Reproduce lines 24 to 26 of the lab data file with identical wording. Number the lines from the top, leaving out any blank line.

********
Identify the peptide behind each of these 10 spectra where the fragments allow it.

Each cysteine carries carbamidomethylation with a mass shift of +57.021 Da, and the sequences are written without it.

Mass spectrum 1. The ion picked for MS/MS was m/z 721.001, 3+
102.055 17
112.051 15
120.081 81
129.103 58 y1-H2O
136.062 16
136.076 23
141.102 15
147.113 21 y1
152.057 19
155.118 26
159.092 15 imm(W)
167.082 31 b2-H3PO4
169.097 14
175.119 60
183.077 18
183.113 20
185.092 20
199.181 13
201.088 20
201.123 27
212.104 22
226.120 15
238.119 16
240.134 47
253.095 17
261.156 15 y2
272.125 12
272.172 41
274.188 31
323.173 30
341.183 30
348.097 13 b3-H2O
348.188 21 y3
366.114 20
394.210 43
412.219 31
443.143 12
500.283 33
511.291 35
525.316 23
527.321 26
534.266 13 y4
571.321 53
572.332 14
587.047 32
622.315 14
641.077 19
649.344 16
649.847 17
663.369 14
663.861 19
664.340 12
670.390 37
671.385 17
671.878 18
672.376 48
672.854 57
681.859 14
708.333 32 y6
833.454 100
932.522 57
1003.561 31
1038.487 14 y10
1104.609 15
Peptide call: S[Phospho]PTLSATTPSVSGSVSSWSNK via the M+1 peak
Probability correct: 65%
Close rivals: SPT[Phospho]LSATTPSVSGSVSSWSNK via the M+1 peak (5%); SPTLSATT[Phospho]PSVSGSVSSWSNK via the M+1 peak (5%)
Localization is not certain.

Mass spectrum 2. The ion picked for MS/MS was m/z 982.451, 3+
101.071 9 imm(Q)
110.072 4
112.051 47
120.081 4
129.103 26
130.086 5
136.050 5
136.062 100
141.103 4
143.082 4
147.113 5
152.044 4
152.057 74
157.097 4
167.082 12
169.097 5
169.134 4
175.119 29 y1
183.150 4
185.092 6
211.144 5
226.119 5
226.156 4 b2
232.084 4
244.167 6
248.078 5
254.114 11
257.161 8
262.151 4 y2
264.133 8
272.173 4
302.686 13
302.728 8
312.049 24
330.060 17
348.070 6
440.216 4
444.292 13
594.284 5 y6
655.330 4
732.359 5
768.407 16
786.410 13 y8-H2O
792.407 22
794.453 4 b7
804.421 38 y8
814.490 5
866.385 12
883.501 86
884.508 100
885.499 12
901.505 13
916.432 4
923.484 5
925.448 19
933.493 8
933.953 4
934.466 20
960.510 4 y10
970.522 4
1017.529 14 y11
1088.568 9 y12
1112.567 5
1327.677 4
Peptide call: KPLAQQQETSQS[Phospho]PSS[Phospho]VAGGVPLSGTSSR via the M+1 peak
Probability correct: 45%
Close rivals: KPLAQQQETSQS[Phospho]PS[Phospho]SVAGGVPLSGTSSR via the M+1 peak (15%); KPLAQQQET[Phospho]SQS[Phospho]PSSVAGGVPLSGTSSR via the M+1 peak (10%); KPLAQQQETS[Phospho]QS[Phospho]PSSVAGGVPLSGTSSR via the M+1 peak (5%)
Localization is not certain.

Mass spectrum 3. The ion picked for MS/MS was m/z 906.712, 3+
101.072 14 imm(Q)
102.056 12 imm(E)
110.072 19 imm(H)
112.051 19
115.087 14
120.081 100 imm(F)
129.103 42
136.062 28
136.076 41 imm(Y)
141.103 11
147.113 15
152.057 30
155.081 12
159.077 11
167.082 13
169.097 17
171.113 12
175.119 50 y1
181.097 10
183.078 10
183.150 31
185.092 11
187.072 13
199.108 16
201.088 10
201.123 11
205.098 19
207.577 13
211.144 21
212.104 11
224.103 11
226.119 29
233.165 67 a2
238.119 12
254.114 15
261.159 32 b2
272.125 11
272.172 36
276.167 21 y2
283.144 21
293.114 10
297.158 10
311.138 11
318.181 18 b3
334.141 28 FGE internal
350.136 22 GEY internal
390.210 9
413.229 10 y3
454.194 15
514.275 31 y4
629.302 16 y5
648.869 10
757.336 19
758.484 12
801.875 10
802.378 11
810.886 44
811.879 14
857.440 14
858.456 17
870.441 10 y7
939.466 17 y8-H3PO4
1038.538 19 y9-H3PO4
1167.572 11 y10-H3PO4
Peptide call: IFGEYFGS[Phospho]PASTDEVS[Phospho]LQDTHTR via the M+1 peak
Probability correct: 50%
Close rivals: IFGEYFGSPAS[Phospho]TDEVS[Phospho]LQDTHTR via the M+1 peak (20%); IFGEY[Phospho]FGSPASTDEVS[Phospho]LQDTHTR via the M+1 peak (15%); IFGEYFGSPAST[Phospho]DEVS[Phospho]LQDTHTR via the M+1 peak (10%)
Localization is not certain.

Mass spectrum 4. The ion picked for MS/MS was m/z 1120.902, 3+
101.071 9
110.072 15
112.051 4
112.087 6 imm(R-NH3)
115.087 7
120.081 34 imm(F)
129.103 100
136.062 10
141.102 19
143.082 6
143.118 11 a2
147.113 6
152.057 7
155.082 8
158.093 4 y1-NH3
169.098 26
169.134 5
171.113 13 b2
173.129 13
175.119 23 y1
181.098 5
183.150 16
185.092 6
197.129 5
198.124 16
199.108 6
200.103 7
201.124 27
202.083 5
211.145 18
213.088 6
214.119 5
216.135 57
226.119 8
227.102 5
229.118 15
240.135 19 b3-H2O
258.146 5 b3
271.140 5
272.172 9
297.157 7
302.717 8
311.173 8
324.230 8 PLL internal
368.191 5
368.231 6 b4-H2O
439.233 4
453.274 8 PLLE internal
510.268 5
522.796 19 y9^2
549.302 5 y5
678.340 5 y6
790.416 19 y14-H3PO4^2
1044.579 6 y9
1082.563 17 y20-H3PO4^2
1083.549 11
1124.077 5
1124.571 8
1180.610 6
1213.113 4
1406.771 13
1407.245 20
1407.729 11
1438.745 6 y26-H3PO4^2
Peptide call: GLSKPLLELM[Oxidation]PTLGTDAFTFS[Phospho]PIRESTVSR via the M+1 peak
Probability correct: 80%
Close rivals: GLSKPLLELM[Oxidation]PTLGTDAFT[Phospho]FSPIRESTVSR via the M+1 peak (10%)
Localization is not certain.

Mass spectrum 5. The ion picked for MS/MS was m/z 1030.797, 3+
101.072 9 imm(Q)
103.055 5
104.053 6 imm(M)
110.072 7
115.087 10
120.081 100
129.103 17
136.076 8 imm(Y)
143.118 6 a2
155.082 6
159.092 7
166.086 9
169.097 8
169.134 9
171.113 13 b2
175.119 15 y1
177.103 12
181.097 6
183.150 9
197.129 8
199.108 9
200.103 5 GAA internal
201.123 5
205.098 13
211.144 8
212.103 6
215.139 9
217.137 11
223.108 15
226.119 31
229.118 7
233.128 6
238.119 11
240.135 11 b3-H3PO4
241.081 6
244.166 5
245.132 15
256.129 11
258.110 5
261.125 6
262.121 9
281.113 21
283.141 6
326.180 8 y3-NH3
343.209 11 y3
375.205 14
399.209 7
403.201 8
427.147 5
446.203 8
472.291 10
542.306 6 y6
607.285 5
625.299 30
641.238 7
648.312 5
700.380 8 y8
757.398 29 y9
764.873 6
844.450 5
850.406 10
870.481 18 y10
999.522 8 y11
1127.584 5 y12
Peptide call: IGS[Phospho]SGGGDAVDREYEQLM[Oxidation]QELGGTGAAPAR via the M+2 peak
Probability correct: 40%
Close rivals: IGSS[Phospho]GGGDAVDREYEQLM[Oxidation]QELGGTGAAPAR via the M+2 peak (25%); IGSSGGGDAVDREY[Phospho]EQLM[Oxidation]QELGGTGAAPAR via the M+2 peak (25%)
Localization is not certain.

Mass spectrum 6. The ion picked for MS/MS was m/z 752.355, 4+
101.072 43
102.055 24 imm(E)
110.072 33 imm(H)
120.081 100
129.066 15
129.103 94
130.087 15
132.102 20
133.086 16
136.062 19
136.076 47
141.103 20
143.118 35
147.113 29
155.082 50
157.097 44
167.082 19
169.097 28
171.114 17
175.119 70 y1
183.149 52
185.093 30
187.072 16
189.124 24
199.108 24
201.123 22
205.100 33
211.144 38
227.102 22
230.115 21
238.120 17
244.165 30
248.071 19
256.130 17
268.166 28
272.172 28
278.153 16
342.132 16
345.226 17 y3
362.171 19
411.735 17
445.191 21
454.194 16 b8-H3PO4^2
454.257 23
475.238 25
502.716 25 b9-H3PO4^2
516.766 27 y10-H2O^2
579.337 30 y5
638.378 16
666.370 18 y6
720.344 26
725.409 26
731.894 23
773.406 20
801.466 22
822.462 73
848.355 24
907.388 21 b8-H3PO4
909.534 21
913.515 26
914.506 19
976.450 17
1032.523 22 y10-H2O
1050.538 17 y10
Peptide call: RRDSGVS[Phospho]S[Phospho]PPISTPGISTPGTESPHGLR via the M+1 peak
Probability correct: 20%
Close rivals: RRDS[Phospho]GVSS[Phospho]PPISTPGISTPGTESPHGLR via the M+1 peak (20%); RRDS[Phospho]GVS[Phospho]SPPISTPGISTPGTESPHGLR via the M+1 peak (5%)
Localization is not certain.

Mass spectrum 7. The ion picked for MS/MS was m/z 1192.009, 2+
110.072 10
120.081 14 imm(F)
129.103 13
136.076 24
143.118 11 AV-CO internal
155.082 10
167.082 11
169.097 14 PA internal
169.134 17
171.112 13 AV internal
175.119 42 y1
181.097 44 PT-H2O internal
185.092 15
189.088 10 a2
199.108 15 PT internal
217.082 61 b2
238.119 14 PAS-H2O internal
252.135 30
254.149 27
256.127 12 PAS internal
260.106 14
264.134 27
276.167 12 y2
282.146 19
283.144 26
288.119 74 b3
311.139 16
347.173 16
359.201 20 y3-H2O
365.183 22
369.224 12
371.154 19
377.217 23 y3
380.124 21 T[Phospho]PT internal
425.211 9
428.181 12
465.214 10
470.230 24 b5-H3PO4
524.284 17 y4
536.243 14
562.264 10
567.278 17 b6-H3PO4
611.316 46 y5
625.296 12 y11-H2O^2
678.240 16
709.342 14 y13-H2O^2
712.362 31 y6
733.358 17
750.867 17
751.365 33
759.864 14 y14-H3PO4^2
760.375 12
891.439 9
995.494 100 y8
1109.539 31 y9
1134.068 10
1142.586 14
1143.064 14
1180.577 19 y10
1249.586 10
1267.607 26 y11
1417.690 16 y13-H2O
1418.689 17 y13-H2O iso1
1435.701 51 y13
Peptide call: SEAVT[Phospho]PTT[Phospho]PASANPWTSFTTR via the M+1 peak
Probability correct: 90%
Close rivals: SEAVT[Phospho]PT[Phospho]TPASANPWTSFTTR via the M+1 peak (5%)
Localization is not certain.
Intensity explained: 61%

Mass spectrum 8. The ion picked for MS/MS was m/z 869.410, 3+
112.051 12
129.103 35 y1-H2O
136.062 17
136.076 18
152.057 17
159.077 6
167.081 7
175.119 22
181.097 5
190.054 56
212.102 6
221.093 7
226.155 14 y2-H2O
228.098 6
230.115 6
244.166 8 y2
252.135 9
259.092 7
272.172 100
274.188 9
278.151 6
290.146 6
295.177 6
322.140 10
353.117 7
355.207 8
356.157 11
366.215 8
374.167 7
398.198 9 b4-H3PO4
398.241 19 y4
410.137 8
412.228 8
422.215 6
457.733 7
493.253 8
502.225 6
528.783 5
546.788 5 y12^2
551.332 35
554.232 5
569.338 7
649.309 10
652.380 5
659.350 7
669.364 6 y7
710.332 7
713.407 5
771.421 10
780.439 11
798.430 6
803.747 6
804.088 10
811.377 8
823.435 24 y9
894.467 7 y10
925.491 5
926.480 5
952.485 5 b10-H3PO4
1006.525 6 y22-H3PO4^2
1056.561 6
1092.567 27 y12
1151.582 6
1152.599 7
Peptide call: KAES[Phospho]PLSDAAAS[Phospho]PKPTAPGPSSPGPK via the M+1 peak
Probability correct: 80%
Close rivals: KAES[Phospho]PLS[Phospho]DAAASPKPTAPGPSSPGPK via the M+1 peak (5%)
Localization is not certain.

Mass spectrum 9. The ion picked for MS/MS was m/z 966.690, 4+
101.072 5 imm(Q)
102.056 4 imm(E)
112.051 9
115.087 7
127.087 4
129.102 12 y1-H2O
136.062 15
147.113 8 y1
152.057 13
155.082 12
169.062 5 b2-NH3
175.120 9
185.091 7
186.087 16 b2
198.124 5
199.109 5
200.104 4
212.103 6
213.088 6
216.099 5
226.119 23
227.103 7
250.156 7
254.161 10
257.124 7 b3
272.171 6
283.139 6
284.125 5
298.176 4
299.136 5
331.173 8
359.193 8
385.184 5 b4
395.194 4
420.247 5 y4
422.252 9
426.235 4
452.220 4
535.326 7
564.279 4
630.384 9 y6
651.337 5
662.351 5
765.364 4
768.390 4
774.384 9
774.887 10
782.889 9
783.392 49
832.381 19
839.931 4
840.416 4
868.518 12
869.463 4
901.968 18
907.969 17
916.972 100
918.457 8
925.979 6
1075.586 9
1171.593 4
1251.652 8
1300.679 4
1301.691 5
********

212.104 22
226.120 15
238.119 16